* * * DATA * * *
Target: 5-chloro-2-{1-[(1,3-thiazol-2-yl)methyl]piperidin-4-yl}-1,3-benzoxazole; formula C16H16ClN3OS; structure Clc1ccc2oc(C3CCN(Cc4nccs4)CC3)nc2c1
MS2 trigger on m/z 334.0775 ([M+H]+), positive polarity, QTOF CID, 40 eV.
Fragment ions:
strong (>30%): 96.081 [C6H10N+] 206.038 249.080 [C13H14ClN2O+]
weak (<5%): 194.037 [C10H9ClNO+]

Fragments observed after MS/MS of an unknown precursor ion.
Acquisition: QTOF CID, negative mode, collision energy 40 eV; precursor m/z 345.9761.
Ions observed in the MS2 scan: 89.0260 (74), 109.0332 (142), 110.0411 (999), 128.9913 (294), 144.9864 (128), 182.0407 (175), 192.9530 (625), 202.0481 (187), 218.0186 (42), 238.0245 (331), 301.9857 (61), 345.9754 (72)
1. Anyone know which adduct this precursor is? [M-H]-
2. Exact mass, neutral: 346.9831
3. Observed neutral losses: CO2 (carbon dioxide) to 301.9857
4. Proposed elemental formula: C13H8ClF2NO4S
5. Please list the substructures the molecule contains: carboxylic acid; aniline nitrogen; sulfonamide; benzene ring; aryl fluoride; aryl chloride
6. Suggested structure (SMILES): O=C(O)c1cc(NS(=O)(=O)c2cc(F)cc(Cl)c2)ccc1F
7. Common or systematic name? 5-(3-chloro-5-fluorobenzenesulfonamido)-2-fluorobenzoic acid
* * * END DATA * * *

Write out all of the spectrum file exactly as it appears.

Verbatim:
Target: 5-chloro-2-{1-[(1,3-thiazol-2-yl)methyl]piperidin-4-yl}-1,3-benzoxazole; formula C16H16ClN3OS; structure Clc1ccc2oc(C3CCN(Cc4nccs4)CC3)nc2c1
MS2 trigger on m/z 334.0775 ([M+H]+), positive polarity, QTOF CID, 40 eV.
Fragment ions:
strong (>30%): 96.081 [C6H10N+] 206.038 249.080 [C13H14ClN2O+]
weak (<5%): 194.037 [C10H9ClNO+]

Fragments observed after MS/MS of an unknown precursor ion.
Acquisition: QTOF CID, negative mode, collision energy 40 eV; precursor m/z 345.9761.
Ions observed in the MS2 scan: 89.0260 (74), 109.0332 (142), 110.0411 (999), 128.9913 (294), 144.9864 (128), 182.0407 (175), 192.9530 (625), 202.0481 (187), 218.0186 (42), 238.0245 (331), 301.9857 (61), 345.9754 (72)
1. Anyone know which adduct this precursor is? [M-H]-
2. Exact mass, neutral: 346.9831
3. Observed neutral losses: CO2 (carbon dioxide) to 301.9857
4. Proposed elemental formula: C13H8ClF2NO4S
5. Please list the substructures the molecule contains: carboxylic acid; aniline nitrogen; sulfonamide; benzene ring; aryl fluoride; aryl chloride
6. Suggested structure (SMILES): O=C(O)c1cc(NS(=O)(=O)c2cc(F)cc(Cl)c2)ccc1F
7. Common or systematic name? 5-(3-chloro-5-fluorobenzenesulfonamido)-2-fluorobenzoic acid